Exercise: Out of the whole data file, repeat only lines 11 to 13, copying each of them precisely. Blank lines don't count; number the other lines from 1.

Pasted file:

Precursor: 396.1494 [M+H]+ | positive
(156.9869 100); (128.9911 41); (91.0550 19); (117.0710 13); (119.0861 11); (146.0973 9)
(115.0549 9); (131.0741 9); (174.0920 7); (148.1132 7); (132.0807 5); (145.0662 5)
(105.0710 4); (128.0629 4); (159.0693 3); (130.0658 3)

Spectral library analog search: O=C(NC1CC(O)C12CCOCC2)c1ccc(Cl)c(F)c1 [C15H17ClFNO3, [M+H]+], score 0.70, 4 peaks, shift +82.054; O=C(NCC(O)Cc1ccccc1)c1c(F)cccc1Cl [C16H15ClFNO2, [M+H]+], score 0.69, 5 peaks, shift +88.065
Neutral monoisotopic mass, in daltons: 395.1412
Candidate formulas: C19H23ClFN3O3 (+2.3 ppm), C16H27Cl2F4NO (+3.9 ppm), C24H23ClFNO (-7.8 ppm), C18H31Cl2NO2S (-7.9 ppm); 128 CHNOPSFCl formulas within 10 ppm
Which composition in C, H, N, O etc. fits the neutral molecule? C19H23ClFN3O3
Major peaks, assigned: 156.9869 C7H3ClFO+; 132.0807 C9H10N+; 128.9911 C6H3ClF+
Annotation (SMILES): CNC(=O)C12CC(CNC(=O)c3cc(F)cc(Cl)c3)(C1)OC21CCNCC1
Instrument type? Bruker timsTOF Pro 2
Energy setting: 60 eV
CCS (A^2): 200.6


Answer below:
Instrument type? Bruker timsTOF Pro 2
Energy setting: 60 eV
CCS (A^2): 200.6